Professor of Public Policy and Economics, University of California, Berkeley
Title: Demystifying College Costs: How Nudges Can and Can’t Help (Joint Work with Elizabeth Linos and Vikash Reddy)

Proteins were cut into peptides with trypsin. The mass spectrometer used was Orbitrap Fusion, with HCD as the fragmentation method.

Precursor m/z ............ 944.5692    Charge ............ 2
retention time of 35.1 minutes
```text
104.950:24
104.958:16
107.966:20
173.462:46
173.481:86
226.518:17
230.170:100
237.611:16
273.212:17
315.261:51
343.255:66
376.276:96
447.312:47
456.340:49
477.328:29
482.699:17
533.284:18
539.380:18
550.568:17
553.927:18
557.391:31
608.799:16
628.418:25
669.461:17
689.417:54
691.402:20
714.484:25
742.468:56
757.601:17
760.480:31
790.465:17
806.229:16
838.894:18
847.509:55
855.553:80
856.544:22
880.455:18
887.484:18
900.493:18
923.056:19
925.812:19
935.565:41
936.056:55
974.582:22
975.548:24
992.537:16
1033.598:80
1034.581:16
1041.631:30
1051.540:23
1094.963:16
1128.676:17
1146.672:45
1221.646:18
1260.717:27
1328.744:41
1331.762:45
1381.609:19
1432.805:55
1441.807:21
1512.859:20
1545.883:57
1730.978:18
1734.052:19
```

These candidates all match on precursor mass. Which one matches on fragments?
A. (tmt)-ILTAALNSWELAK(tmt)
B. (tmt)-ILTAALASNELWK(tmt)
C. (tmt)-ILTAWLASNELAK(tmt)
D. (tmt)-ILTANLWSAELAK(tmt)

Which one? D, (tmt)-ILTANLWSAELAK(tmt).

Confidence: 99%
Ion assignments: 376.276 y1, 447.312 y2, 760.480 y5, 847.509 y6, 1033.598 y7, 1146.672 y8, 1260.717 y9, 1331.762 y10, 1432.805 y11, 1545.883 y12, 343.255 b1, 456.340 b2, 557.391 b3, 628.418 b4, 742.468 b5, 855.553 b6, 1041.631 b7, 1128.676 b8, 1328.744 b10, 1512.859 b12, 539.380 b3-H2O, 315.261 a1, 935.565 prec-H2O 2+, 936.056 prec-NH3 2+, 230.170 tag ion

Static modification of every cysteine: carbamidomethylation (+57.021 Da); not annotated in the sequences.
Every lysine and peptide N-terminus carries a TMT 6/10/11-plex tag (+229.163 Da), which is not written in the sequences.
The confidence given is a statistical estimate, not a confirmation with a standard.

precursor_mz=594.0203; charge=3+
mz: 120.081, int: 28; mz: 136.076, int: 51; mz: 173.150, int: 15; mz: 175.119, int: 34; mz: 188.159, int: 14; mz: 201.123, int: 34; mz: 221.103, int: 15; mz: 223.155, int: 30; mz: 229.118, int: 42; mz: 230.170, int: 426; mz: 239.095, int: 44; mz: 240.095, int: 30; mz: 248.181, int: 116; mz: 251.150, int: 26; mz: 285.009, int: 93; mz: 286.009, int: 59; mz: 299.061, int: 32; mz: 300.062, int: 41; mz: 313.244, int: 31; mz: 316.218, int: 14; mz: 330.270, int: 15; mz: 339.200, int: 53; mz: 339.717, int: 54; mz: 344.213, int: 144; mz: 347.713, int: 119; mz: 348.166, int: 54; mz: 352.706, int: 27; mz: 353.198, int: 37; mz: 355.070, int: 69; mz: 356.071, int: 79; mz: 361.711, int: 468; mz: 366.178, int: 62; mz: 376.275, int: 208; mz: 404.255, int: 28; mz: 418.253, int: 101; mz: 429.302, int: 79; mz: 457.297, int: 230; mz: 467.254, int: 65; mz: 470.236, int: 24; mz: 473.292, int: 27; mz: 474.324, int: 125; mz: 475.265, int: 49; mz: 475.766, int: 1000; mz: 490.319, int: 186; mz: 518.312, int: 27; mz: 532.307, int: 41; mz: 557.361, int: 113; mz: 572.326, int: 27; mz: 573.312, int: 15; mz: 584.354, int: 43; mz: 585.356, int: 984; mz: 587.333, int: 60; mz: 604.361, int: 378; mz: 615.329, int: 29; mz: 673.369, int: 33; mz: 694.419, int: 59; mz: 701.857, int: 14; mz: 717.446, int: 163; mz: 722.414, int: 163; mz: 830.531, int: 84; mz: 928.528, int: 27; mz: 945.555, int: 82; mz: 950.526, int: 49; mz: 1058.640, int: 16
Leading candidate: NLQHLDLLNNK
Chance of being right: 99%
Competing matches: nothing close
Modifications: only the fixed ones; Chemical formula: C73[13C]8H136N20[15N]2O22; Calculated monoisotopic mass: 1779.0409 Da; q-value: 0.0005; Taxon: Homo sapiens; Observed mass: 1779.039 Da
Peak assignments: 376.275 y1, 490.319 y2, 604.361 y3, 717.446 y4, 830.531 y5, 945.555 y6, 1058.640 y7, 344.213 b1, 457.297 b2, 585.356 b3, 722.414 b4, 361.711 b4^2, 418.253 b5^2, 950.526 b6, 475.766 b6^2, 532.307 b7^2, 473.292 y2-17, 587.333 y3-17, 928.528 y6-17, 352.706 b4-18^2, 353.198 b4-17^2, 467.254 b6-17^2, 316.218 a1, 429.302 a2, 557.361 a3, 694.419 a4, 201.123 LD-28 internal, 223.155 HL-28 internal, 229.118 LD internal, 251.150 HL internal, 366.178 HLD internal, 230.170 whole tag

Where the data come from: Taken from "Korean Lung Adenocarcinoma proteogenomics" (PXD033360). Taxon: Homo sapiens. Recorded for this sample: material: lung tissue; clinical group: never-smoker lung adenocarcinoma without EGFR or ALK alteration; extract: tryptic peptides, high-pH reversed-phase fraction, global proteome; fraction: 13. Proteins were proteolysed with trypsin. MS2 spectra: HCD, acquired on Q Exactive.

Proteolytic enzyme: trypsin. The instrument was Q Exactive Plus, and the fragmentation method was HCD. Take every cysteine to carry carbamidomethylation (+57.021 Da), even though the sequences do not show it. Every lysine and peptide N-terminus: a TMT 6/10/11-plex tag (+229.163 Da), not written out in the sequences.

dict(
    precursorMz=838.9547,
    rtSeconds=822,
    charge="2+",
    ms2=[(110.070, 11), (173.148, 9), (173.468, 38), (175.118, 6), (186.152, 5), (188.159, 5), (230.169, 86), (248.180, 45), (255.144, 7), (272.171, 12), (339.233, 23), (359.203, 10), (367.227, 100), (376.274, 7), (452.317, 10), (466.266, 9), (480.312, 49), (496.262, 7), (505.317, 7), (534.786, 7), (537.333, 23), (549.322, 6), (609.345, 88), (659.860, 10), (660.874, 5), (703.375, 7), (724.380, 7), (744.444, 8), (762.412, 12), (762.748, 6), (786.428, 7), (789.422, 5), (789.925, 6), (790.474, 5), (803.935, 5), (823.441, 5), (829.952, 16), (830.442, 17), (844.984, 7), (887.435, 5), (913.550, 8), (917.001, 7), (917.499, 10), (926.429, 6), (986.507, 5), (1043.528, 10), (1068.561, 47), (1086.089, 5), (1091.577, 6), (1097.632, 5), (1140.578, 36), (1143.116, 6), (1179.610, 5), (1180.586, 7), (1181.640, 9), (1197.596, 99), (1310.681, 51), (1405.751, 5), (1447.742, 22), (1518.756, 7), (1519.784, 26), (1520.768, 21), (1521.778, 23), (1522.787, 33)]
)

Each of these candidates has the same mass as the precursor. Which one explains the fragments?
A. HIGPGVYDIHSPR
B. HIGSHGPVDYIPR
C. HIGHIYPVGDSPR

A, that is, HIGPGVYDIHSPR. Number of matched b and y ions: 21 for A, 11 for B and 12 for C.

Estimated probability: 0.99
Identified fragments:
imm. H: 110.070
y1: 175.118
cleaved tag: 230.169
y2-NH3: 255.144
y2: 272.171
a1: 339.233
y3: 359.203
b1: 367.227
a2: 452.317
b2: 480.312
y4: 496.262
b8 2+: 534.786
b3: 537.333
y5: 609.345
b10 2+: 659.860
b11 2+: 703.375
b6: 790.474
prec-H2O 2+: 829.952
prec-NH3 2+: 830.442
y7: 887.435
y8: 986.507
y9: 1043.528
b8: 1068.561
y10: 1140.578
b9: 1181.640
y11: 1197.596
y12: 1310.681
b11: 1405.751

Abstract: As college costs continue to rise across the US, governments have quadrupled the amount of financial aid available to students. Yet, the administrative process of receiving financial aid remains complex, both raising costs for families and leading high-achieving students to forgo college even when aid is available. In two large-scale field experiments (N= 265,570), we test the impact of nudging high-school seniors in California to register for State financial aid — a process that unlocks over $2 billion of financial aid for low-income high-achieving students each year. We find that both simplifying communication and affirming belonging in letters significantly increase compliance with the proximate step, signing up for an account, by 9% and 11% respectively. Yet, these nudges alone are not effective at impacting the final step of the long financial aid process — college enrollment. In contrast, a simplified letter that affirms belonging while also making concrete and comparable cost calculations more salient significantly impacts college choice, increasing enrollment in the lowest-cost option by 10.4%. Our findings suggest that different nudges are likely to address different types of administrative burdens, and their combination may be the most effective way to meaningfully shift educational outcomes.